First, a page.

Through his girlfriend, the younger Fernandez further states in an affidavit, he was able to provide Falwell vital inside information on the financial performance of a competitor, guiding him to a deal for a similar property.
“I continued to provide information for the business plan to go forward,” he writes in a May 18 affidavit. “Falwell promised me I would have an equal share with Granda in the venture if it went forward.”
The Fernandezes met Falwell and Granda in the lobby of the Loews Miami Beach for a pitch meeting in 2012. It was that meeting, confirmed by Falwell in an affidavit, that launched the legal feud that would culminate in the lawsuit, one that has helped shape the Falwell/“pool boy” story. The Fernandezes sought potentially millions of dollars in damages.
(It was not Fernandez Sr.’s only litigation. He was accused of fraud during a bankruptcy fight as his former role as a real estate mogul melted down after a divorce and the housing crash in the last decade. In June 2012, at roughly the same time the father and son met Falwell, Fernandez Sr. filed for Chapter 7 bankruptcy protection. He reported about $6 million in assets and more than $34 million in debt, most of it loans tied to real estate. About $3 million of the claims came from the Internal Revenue Service.)
A judge eventually dropped the elder Fernandez from the Falwell lawsuit but the son’s claim lives on. Falwell lawyers called the lawsuit “sloppy” in an early 2018 pleading, and wrote it seemed “Plaintiffs are simply seeking a quick payday from a public figure.”
Meanwhile, Fernandez Senior and Junior have changed their names to Jett and Gordon Bello, respectively. The name change involved some sort of unpleasantness stemming from the lawsuit.
“We felt it was very important for us to find a different path,” said the father in a brief interview with the Herald. “There were obviously major concerns. And they were based on threats.”
The younger Bello would not speak to the Miami Herald.
Although the hotel was purchased in the name of Falwell’s wife, the couple’s son, Jerry Falwell III, known as Trey, and Granda, emails, text messages and business agreements filed in the lawsuit show the elder Falwell was at the center of the deal that eventually closed with a $4.7 million sale on Feb. 21, 2013.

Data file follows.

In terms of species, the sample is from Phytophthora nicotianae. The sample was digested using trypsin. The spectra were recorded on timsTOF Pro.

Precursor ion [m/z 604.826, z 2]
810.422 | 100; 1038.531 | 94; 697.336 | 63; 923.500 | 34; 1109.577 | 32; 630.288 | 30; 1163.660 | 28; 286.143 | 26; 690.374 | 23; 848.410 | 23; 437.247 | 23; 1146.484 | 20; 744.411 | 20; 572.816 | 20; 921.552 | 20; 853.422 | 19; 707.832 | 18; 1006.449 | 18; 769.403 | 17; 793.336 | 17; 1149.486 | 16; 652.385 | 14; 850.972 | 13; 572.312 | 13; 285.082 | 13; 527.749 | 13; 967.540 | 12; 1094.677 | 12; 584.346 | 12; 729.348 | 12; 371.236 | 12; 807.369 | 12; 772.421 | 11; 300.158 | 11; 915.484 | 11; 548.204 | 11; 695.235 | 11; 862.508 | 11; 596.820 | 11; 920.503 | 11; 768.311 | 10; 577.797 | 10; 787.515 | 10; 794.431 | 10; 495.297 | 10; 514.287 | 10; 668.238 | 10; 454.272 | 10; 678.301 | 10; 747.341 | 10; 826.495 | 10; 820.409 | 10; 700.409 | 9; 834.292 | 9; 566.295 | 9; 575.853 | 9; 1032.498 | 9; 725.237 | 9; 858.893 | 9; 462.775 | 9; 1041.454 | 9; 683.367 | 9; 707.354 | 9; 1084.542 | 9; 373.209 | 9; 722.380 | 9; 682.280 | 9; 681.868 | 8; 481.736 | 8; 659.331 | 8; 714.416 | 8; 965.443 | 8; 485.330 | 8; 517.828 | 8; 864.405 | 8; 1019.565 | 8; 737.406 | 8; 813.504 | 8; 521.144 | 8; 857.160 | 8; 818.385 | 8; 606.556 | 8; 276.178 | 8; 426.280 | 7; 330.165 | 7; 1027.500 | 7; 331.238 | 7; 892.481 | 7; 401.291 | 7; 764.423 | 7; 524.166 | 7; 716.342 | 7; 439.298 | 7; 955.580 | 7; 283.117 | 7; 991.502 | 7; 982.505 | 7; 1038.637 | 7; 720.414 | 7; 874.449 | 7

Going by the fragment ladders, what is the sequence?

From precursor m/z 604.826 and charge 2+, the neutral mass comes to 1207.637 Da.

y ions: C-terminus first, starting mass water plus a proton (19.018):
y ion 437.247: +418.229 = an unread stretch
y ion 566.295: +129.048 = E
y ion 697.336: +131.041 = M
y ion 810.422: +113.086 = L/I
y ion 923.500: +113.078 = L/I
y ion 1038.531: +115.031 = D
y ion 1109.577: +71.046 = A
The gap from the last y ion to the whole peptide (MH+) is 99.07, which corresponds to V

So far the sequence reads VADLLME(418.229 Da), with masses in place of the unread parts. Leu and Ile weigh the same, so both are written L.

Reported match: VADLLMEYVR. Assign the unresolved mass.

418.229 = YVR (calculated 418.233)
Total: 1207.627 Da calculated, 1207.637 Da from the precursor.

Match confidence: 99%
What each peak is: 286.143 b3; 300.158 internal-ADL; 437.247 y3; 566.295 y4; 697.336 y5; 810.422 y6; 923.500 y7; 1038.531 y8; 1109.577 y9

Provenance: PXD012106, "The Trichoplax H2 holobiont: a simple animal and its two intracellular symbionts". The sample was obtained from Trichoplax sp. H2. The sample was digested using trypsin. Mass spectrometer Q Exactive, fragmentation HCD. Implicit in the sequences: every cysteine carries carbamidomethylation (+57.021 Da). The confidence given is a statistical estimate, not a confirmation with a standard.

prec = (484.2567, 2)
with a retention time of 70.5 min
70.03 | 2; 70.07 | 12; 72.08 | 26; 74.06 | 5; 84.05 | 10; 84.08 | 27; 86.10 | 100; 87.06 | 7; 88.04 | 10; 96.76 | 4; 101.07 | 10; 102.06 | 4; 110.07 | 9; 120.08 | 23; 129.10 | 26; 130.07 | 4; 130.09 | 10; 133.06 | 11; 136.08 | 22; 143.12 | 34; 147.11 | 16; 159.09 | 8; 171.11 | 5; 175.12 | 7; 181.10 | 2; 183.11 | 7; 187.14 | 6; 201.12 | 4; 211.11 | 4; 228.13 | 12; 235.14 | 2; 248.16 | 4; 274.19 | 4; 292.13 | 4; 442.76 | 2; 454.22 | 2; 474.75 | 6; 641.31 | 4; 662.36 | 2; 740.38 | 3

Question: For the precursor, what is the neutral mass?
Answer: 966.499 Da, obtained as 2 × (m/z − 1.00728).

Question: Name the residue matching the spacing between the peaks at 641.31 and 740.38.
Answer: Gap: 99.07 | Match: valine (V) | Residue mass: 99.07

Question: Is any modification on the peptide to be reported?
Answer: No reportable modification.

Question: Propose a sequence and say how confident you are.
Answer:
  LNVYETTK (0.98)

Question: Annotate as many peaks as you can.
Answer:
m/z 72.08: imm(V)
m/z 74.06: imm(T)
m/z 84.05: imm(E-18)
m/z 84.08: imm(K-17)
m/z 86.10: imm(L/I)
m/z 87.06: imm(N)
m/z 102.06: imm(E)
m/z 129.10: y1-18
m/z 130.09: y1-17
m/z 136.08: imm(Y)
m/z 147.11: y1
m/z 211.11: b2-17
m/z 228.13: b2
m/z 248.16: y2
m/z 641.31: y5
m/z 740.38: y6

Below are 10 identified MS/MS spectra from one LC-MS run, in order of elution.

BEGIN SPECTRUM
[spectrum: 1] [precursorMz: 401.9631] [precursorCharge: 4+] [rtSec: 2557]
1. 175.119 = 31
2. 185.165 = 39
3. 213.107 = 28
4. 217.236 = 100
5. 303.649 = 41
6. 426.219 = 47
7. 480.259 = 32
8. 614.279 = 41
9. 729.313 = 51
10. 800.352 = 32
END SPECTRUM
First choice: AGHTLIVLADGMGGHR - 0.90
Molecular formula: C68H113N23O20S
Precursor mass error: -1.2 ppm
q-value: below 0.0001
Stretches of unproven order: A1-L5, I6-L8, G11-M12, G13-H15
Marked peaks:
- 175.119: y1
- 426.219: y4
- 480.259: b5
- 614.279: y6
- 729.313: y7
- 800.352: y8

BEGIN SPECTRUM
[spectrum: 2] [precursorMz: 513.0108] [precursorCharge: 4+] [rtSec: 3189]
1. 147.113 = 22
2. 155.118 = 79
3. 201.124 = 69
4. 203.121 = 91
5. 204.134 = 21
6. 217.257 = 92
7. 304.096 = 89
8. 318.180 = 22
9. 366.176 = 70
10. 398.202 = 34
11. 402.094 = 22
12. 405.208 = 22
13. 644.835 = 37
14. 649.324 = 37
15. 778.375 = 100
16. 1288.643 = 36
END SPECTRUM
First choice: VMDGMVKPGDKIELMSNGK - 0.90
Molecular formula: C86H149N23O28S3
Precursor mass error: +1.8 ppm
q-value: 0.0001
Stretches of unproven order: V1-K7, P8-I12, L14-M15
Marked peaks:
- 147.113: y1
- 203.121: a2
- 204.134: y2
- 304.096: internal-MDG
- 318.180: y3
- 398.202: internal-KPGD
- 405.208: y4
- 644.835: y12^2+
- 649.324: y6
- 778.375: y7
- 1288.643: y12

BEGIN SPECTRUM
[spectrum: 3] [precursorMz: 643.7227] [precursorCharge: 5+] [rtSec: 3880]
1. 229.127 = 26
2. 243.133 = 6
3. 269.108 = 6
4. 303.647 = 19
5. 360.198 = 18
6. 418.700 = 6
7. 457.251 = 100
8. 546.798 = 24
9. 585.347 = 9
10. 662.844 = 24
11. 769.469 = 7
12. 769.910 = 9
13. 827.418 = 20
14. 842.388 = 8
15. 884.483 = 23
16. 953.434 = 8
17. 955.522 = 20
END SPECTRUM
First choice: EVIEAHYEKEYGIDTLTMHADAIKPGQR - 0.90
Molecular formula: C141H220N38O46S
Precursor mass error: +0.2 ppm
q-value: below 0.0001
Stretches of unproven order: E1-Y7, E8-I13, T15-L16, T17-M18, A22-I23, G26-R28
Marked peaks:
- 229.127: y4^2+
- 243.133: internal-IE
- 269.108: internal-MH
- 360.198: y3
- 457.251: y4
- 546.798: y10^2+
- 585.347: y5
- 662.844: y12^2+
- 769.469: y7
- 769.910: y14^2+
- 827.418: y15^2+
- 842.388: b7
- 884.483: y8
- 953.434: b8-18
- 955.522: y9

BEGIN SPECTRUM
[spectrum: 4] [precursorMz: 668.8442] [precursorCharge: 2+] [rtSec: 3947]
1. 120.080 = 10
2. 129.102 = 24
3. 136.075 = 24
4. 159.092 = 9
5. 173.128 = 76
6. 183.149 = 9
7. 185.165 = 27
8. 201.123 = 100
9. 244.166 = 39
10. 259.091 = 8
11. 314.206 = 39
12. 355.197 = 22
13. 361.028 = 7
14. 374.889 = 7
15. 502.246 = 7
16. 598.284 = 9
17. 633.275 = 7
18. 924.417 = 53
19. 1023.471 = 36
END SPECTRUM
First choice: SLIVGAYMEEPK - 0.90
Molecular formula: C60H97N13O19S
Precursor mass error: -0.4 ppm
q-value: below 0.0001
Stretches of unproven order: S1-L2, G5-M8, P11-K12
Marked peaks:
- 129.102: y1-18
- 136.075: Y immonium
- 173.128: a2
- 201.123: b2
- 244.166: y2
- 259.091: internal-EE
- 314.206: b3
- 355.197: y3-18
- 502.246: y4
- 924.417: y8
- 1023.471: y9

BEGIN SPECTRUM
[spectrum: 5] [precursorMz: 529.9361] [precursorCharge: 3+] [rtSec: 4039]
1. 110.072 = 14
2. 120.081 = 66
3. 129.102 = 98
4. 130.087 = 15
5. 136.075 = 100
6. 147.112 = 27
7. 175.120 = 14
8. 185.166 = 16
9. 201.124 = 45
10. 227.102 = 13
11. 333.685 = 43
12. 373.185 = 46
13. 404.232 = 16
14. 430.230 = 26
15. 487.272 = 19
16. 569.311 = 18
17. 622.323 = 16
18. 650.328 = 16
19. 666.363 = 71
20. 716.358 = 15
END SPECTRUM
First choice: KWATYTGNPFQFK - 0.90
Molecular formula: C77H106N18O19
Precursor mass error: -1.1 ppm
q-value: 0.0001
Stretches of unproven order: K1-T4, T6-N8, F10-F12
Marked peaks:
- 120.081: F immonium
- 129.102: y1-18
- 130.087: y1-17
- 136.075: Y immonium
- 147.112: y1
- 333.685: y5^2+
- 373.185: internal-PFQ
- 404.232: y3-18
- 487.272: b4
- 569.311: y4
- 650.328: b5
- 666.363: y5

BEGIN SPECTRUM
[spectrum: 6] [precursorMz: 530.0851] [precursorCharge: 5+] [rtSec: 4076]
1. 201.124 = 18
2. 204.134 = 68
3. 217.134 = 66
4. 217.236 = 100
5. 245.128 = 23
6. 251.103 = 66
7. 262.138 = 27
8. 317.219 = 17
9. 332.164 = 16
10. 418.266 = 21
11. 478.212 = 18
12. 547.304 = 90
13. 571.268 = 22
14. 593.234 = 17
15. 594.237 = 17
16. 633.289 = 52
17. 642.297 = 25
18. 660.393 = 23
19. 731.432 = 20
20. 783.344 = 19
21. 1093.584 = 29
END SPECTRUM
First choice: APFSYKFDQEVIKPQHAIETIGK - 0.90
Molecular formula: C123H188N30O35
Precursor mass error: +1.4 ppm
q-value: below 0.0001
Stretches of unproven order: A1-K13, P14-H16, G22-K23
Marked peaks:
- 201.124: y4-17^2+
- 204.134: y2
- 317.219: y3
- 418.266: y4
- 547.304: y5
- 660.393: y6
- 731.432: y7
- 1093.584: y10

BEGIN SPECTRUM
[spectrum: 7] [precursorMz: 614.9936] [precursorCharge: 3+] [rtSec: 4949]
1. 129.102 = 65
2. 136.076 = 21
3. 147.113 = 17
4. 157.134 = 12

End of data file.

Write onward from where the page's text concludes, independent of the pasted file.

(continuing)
Falwell Jr. said in a court affidavit that the former Fontainebleau pool attendant, now 28, was given his share in the business in exchange for serving as local manager.
“I have personal knowledge that he managed difficult efforts to bring the Alton Road property up to the standards of the applicable building, zoning and [other] codes and regulations of the City of Miami Beach,” Falwell Jr. wrote in the 2018 affidavit.
Emails provided by Miami Beach’s building department show both Granda and Trey Falwell engaged in the effort to bring the hostel into compliance with regulations and complete work there.
In an email from March 2017, Granda relayed to city code officer his uphill effort to secure an occupancy certificate. The permit “is still pending because the City of Miami Beach continues to reject the architect’s plans,” he wrote. “We are trying to finalize everything but the CO [certificate of occupancy] is out of our control at the moment.”
Socializing in the Keys
The Falwells occasionally visit the Miami area and the Keys. One stop has been Cheeca, a secluded gated resort tucked deep in a dense canopy of Seagrape and Palm trees off the Overseas Highway. The lodge has a long history, dating back seven decades, during which it has hosted U.S. presidents from Harry Truman to George H.W. Bush, along with celebrities, past and present.
Luxury rooms at the oceanfront hotel can cost upward of $800 a night, which includes recreational amenities such as golf and paddleboard rental, a private adults-only pool, free champagne at check-in and breathtaking ocean views.
Sometime after meeting Granda in 2012, the couple visited Cheeca with Granda. A photograph of that visit, obtained by the Herald, shows Falwell Jr. in a sport shirt and trousers standing on the beach with Granda, wearing black T-shirt and long pants. The resort’s pier frames the background. It was before the “pool boy” publicity became a headache for everyone involved.
A former student at Florida International University, Granda no longer works as a pool attendant and is now pursuing a master’s in real estate at Georgetown University.
The results of his initial foray into that business have not been good. The hostel has been anything but a cash cow, reporting a loss of about $105,000 on nearly $400,000 in sales in 2015, according to Alton Hostel’s tax return from that year.
The losses inched up in 2016 — to $115,000.